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RE: [XP] Architecture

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  • Charlie Poole
    Glen, ... It s a general pattern I learned as a boy scout - works for wooded hills, marshes, deserts, mountains or whatever. Substitute river, ridge line, tree
    Message 1 of 221 , May 1, 2002
      Glen,

      > Interesting analogy with hiking. Since we live in the mountains and spend
      > most of the warm days on trails you're concept is very good. We don't have
      > much in the way of woods, since nearly everything worth going to is above
      > timber line. But the "search" pattern for peak-to-peak hikes
      > works much the
      > same way. The true bearing is not worth much, but a relative
      > bearing to the
      > next peak that will land us to a "known" side of the mountain, then an
      > adjustment from there to the summit.

      It's a general pattern I learned as a boy scout - works for wooded hills,
      marshes, deserts, mountains or whatever. Substitute river, ridge line,
      tree line, etc for the road.

      > >Based on your comments in other threads, I suspect this is what you're
      > >doing. You seem to be a bit heavy on architecture as compared to many
      > >other folks here, but it sounds as if you're tons lighter than other
      > >people doing similar things.
      >
      > I rationalize this as a domain influence, since in the ERP world many
      > decisions are irrevocable, erring on the heavy side produces
      > lower risk than
      > moving forward only to discover there is missing information. To
      > stretch the
      > analogy a bit, hiking in the mountains can have disastrous results - death
      > at times - if one is not prepared for all events, even those that
      > seem very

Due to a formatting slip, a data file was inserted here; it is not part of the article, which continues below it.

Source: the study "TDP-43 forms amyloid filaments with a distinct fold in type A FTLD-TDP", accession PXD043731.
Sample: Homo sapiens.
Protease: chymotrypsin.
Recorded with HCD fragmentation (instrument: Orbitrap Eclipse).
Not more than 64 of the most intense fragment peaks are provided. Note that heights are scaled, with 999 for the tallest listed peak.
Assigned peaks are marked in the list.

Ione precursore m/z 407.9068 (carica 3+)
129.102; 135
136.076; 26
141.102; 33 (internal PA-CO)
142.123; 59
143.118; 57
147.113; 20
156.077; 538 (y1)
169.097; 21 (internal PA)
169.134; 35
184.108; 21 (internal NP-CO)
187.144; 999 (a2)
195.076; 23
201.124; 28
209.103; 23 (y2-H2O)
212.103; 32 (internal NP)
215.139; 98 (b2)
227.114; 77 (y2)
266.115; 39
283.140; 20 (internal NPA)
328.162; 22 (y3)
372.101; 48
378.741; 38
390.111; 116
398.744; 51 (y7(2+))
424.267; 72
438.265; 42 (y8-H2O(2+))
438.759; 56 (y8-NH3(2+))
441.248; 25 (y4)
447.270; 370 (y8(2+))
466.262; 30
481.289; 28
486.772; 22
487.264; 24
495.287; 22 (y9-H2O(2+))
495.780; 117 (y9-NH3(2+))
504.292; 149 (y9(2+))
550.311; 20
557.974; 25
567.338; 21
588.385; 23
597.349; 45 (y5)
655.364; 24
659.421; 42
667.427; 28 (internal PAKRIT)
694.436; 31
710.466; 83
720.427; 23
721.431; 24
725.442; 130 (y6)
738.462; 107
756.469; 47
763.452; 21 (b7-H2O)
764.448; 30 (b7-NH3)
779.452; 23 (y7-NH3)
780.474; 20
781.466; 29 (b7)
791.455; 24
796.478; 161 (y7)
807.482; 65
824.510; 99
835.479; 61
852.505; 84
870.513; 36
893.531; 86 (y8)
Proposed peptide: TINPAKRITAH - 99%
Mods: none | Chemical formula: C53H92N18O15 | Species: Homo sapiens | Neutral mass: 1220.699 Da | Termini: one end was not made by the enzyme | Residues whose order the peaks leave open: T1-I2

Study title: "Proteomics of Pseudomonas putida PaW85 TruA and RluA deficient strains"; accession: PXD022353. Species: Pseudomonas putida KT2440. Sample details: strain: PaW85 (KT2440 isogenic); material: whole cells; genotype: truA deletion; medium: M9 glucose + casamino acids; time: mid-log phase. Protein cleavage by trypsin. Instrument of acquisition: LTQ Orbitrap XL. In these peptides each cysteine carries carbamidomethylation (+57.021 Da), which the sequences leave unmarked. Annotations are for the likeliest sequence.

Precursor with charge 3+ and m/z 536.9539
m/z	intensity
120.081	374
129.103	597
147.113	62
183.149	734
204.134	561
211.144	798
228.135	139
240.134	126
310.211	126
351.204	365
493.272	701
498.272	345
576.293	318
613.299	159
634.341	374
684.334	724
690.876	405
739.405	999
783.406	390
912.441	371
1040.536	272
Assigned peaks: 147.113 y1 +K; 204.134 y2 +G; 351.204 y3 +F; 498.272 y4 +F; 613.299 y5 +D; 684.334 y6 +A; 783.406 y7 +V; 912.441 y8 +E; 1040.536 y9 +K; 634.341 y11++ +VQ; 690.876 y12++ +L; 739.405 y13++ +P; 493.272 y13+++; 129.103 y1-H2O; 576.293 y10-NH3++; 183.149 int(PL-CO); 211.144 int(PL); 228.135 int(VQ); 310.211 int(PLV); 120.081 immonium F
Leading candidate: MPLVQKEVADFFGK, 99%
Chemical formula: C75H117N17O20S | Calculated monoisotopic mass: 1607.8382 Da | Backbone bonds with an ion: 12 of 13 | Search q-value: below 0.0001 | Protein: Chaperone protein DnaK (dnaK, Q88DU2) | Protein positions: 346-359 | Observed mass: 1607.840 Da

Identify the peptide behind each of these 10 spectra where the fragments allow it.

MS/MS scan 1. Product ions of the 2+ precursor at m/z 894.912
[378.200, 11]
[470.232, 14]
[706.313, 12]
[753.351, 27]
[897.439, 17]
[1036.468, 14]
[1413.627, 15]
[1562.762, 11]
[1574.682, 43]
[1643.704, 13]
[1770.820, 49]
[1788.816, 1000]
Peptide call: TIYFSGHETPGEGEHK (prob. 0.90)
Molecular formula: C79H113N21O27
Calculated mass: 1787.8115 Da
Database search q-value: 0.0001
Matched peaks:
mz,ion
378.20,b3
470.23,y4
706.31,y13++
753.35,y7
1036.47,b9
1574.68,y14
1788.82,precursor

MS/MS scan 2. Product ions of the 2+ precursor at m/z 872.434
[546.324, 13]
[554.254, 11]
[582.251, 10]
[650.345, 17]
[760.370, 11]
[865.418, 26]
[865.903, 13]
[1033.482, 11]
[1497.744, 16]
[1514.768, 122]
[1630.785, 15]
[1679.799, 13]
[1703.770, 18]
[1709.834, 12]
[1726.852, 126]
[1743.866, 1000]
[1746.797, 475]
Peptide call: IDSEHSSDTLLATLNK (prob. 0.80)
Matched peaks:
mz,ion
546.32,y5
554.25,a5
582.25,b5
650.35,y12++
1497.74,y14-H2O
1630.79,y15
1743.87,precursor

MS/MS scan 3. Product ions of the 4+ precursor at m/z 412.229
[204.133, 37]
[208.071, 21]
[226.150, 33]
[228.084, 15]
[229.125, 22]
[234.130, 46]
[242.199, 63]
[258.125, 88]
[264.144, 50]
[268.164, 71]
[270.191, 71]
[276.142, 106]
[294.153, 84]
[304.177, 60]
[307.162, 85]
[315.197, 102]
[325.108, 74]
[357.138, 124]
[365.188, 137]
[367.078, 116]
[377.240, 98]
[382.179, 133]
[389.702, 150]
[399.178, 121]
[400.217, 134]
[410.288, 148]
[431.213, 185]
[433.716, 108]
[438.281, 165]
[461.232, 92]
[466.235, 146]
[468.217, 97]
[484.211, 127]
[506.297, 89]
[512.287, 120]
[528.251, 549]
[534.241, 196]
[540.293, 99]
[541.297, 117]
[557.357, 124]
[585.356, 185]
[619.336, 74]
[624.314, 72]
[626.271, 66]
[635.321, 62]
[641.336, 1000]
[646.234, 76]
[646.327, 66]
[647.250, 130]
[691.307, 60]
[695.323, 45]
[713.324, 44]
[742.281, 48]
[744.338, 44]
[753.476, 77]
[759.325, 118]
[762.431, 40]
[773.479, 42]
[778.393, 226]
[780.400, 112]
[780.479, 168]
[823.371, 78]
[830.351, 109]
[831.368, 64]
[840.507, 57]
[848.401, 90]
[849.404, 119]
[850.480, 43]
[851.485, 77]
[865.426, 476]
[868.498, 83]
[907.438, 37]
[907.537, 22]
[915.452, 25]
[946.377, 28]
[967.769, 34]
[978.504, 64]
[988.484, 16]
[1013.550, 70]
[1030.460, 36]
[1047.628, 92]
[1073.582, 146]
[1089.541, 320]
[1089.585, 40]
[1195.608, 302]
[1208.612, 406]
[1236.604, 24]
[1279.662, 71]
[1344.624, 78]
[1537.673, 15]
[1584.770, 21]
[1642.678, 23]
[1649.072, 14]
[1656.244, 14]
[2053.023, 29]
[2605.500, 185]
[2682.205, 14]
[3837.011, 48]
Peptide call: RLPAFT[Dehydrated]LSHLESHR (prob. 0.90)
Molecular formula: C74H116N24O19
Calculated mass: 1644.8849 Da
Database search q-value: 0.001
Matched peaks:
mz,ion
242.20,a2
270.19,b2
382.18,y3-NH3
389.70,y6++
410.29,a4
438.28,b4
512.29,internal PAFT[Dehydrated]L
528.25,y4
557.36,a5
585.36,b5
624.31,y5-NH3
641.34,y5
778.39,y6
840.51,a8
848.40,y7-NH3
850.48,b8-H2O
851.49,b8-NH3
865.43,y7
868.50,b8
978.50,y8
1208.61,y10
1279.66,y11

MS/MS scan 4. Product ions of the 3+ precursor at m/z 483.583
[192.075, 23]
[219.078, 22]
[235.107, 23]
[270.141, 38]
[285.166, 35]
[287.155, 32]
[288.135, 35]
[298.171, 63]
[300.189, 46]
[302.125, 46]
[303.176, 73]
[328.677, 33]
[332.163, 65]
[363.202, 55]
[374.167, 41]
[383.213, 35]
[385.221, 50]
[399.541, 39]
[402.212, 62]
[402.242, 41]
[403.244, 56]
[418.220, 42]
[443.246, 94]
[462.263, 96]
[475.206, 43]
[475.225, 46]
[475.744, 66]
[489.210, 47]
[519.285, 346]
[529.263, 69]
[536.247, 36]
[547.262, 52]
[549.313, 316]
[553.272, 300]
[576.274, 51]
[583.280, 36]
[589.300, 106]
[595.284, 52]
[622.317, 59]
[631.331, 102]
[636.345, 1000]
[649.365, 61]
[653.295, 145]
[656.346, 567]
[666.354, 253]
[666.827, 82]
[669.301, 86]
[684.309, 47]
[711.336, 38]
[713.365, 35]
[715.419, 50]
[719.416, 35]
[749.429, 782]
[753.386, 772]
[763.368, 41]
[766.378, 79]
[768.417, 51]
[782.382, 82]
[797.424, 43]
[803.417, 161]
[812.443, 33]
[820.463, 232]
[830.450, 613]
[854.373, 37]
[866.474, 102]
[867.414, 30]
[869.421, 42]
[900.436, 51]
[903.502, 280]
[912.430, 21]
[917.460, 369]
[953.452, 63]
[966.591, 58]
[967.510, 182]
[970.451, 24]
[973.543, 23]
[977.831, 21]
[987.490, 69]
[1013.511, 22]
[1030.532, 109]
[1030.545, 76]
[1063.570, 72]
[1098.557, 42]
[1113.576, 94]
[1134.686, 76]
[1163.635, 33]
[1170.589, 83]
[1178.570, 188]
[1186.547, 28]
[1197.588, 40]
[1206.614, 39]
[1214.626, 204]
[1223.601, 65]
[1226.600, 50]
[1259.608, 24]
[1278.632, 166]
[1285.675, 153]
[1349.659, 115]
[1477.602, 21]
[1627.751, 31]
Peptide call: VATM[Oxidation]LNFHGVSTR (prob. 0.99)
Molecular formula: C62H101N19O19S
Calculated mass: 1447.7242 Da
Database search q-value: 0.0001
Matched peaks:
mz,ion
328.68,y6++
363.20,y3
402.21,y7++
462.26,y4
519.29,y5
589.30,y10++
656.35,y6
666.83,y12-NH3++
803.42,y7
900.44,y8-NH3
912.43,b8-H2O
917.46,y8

> unlikely to flatlanders. It's snowing as I type on what was a nice spring
      > day yesterday. Wouldn't want to be on the side of Niwot Ridge
      > http://culter.colorado.edu:1030/exec/sdlmetpage.pl.

      Hey wait a minute! That's *my* analogy. :-)

      Back in the software development world, I'd like to spell out a distinction
      which you're familiar with but hasn't shown up in this thread yet. I have
      some
      experience with systems that can have serious consequences if done wrong -
      up
      to and including death. Doing *good* design and planning is essential to
      reducing those risks. Doing *more* does not necessarily have the same
      affect,
      although it is sometimes useful to those who want to avoid the risk of being
      *blamed* for failure.

      Charlie Poole
      cpoole@...


      I know you know the difference, but
    • li jian@InfoQ
      Hi, Recommend several articles: http://www.infoq.com/news/2007/07/AgileBadForDesign http://www.infoq.com/news/2007/09/AM_and_EA
      Message 221 of 221 , Nov 20, 2007
        Hi,

        Recommend several articles:

        http://www.infoq.com/news/2007/07/AgileBadForDesign
        http://www.infoq.com/news/2007/09/AM_and_EA
        http://www.infoq.com/articles/release-it-five-am

        Br

        Li Jian


        --
        长空净,
        一枕梦尽风露寒。
        风露寒,
        新痴旧恨,今古一般。

        长是月圆人千里,
        凭栏人暗伤流年。
        伤流年,
        从今几度,星移物转。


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